Things of nightmares in Planet Earth II
Sir David Attenborough terrifies audiences and social media in his long-awaited follow-up series Planet Earth II, with a chase scene between hatchling iguanas and an army of snakes.
It's the stuff nightmares are made of. In a scene from the new BBC wildlife series Planet Earth 2, a young iguana is pursued by a group of serpents on a beach.
As the iguana makes a break for it, more and more snakes slither forward from the rocks, seemingly coming out of nowhere.
Things look bleak when one of the snakes finally catches the iguana, coiling itself around the lizard. But after continuing to struggle, the iguana breaks free and scrambles up rocks – with more snakes in pursuit – to finally climb out of their reach.
The scene immediately went viral on social media, with viewers in Britain and professional critics alike gobsmacked by the scene.
"Rarely has any real-life footage made the heart thump so hard in my chest as during this sublimely edited five-minute sequence (which may prompt many an anxiety dream in years to come)," declared the London Telegraph's critic Gerard O'Donovan.
Here's the full version of the scene from the BBC:
When I saw the footage for the first time on social media, something seemed familiar about it. I soon realised that was because it was filmed on the island of Fernandina, one of the Galapagos Islands where I'd visited this year.
And I'd had my own run in with the resident racer snakes.
The Galapagos Islands are renowned for their unique and abundant wildlife, but you never realise quite how abundant it is until you visit it for yourself.
As you approach on a dinghy from your cruise ship, your guide will typically say, "In this area we might (might) see such and such an animal." What the guide really means is "we will encounter this animal immediately as soon as we get ashore".
Fernandina Island is essentially a huge volcano sticking up out of the ocean, the westernmost of the islands – beyond lies the open expanse of the Pacific. It's the third largest and youngest of the Galapagos Islands. It's also active – the volcano erupted in 2009.
The landscape, virtually untouched by humans, is covered in black, volcanic rock, left over from past lava flows from earlier eruptions.
The colour makes it the perfect place for certain animals that live here to blend in with their environment.
I'm travelling with a couple from Canada, Bob and Colleen. Colleen has a fear of snakes.
We're not talking your run of the mill "snakes make me feel icky" fear of the reptiles here. We're talking full blown phobia. And if you've watched that Planet Earth 2 clip, you'll know this is not a good place for someone with a fear of snakes.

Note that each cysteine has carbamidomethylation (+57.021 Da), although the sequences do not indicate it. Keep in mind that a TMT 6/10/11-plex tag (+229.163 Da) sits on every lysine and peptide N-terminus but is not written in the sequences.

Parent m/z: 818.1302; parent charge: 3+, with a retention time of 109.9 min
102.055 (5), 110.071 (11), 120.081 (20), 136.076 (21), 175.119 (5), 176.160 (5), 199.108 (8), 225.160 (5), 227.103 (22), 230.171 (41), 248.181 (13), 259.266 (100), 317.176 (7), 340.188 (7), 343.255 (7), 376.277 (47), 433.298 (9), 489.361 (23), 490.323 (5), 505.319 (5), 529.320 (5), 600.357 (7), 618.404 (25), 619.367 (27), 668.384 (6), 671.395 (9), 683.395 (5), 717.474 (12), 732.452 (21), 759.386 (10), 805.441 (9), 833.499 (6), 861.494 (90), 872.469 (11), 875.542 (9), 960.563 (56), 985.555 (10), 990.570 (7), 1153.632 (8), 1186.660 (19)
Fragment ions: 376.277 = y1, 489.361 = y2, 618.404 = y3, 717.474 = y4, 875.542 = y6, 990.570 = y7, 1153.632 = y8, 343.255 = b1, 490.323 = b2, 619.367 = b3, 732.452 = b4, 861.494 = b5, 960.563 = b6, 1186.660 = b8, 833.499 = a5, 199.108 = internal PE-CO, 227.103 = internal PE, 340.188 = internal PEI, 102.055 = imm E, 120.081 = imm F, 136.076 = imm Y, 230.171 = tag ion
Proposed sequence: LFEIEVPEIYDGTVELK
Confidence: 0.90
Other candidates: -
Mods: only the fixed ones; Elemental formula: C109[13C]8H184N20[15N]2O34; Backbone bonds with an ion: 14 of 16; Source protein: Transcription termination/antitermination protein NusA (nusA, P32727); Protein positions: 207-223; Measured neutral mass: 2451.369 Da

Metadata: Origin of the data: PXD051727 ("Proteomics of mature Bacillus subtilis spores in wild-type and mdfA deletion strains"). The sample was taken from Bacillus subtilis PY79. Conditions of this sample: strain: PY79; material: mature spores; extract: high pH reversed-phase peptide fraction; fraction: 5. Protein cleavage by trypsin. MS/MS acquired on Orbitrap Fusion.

We're only into the second day of our week-long cruise around the Galapagos and we've already encountered penguins, flightless cormorants, turtles, iguanas, sea lions and more. So as we head towards Fernandina, we're expecting more of the same.
Our guide says we "might" see the Galapagos snake here on Fernandina. Sure enough, in typical Galapagos fashion, the first animal we see is a dark, extremely long snake slithering across the rocks only a few metres from where we land.
Then we see another one. And then another.
It's not quite the nightmare-fuel of the Planet Earth 2 clip (for one thing, these snakes are constrictors, which means they're not dangerous to humans or anything larger than a young iguana), but it's still creepy as hell.
And it's more than enough for Colleen. She's out. She hops back onto the boat and goes back to our cruise ship, the Ocean Spray.
We head along the coast on foot, passing large groups of iguanas huddled together, basking in the sun. A sea lion plays in the shallows nearby. We shortly rejoin Colleen on the dinghy after our guide spots another hunter at Fernandina - an orca cruising the coast. That leads to an experience worthy of its own scene in Planet Earth 2.
After our initial encounter, we don't see any more snakes. But as the viral clip shows – it doesn't mean they're not out there.
LATAM flies from Sydney to Santiago, Chile with connections to the Galapagos via Quito, Ecuador. See latam.com/en_au
South America Travel Centre arranges high-end cruise trips in the Galapagos Islands. A four-day cruise on board the Ocean Spray luxury catamaran starts from $US3090. See southamericatravelcentre.com.au
Craig Platt travelled as a guest of LATAM and the South America Travel Centre
Listen to Craig Platt discussing the iguana chase and visiting the Galapagos Islands on 2UE's Talking Travel below.